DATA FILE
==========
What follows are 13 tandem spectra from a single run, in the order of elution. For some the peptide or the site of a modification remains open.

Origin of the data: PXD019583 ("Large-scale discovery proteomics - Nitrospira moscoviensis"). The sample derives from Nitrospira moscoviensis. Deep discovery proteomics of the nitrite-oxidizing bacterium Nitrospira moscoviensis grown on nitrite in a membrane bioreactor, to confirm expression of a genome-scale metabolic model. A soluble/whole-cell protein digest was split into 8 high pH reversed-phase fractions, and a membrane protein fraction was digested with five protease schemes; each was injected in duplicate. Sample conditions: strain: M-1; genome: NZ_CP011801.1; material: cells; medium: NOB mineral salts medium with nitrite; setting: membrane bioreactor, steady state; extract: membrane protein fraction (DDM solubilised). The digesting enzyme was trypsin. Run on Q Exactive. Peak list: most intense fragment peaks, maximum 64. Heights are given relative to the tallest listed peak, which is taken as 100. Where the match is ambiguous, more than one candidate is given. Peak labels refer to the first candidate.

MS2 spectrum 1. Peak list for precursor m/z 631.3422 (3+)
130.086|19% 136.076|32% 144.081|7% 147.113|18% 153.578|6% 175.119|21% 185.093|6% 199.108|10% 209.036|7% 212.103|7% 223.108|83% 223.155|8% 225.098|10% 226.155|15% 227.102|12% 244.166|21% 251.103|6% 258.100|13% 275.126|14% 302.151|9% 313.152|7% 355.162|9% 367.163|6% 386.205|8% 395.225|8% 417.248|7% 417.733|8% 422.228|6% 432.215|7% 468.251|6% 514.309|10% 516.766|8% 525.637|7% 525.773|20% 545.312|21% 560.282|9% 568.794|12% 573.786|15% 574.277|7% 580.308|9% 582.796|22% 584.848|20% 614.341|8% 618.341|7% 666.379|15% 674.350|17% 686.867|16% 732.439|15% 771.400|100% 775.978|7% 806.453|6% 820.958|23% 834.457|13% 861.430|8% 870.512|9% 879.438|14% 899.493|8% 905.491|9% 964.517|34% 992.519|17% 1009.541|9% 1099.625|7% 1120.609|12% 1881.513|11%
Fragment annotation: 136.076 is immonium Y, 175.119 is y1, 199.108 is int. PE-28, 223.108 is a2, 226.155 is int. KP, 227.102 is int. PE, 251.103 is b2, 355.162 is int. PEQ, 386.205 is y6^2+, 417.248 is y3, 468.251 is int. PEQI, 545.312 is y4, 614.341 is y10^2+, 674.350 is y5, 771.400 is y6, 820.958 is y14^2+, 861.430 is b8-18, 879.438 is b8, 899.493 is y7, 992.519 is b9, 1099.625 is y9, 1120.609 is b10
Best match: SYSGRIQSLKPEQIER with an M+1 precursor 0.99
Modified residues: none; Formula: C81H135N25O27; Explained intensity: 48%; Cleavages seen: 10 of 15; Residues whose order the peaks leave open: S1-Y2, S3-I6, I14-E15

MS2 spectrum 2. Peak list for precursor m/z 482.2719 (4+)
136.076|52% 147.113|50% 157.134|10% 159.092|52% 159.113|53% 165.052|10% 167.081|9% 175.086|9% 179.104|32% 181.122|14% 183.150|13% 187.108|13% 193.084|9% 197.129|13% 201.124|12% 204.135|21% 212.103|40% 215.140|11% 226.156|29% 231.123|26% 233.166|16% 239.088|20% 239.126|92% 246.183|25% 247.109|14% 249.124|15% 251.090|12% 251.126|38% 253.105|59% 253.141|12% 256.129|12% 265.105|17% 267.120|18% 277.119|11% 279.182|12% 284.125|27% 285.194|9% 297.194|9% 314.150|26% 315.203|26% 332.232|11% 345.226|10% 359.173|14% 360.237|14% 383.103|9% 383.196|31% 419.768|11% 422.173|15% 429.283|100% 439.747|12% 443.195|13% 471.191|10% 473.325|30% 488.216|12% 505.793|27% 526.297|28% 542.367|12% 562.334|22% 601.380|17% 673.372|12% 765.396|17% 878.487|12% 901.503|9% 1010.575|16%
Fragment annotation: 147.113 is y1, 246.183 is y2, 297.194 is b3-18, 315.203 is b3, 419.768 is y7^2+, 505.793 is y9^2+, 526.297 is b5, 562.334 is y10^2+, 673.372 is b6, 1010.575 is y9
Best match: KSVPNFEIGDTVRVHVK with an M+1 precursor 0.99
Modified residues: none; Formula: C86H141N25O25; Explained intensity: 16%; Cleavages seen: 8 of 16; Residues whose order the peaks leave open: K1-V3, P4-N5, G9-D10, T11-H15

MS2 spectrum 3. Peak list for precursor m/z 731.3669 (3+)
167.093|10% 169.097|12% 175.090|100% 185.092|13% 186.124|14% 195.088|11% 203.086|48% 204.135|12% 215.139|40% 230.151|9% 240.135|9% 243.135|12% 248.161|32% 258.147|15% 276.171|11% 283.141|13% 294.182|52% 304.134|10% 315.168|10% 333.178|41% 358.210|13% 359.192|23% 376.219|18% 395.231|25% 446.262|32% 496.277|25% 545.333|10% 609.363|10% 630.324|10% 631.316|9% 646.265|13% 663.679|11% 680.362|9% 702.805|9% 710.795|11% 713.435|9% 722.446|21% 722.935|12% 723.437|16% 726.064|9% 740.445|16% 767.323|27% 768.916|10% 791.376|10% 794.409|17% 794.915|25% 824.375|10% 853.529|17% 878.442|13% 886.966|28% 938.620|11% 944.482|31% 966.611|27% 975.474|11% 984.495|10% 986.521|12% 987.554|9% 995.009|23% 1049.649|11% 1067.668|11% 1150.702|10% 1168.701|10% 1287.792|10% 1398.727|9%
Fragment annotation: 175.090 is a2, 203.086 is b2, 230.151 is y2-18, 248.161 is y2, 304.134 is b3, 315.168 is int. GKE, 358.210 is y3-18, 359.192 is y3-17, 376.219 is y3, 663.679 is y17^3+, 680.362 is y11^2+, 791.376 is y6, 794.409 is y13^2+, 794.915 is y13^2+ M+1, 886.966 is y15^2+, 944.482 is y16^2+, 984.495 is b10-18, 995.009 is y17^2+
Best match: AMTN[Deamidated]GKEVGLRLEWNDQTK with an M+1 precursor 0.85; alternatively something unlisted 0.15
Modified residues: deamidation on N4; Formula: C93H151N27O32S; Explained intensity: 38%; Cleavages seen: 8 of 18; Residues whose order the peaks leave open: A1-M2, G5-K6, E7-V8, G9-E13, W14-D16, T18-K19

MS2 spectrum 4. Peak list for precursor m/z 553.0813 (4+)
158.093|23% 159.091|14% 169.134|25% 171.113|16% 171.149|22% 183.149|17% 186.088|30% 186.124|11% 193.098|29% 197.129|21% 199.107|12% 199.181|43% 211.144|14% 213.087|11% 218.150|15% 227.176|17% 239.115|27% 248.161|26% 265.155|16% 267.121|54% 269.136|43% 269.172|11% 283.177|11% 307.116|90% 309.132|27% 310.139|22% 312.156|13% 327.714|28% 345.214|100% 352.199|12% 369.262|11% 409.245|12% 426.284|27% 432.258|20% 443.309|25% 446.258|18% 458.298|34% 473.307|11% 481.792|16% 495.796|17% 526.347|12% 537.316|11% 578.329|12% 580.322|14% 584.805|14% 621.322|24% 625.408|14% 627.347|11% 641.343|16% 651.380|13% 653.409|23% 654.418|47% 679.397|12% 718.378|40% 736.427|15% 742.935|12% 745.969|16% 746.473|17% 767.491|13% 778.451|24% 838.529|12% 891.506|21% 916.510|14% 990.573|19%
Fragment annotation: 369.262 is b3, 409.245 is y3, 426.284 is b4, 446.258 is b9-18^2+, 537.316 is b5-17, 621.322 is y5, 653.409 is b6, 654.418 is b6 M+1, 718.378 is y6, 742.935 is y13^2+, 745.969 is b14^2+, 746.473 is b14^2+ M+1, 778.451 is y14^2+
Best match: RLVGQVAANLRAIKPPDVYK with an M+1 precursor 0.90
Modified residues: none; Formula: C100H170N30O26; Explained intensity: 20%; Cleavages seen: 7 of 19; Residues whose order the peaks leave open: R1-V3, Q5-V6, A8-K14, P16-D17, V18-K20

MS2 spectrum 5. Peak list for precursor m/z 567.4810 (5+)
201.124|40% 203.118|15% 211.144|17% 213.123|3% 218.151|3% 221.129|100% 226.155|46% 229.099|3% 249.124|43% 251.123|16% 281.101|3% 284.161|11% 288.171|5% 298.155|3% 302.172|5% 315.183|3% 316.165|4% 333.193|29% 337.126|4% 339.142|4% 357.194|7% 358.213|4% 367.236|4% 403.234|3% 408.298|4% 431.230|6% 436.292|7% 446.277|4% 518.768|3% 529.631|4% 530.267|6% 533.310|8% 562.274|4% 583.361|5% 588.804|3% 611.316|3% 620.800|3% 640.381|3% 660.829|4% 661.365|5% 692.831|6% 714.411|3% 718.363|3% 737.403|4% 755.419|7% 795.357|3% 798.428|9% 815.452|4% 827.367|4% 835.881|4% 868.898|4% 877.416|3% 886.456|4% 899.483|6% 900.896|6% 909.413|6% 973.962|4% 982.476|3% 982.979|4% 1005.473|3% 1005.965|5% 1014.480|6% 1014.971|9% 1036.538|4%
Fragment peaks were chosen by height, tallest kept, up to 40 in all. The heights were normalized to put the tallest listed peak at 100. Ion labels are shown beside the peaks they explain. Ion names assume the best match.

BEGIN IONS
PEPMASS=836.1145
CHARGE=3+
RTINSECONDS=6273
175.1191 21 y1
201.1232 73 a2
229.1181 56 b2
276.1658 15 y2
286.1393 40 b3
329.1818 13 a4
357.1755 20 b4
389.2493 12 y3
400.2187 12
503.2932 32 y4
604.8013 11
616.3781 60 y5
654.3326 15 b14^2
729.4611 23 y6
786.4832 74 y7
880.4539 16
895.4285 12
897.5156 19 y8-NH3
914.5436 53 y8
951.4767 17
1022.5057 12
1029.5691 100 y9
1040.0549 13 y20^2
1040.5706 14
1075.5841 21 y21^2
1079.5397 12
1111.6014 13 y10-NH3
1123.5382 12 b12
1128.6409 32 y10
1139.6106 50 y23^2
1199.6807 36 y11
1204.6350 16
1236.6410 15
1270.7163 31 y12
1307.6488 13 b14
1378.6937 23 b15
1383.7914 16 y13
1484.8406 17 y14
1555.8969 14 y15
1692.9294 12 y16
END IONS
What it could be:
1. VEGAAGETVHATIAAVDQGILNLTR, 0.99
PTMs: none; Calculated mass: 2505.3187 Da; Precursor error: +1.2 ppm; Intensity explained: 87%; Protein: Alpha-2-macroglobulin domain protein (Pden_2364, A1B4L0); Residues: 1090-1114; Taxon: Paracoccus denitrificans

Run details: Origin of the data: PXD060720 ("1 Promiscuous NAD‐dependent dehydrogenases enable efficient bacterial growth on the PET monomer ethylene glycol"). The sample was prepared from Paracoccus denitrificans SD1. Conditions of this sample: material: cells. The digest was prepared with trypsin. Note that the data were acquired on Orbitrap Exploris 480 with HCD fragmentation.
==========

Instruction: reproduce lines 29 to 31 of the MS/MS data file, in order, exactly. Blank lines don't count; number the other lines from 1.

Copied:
RTINSECONDS=6273
175.1191 21 y1
201.1232 73 a2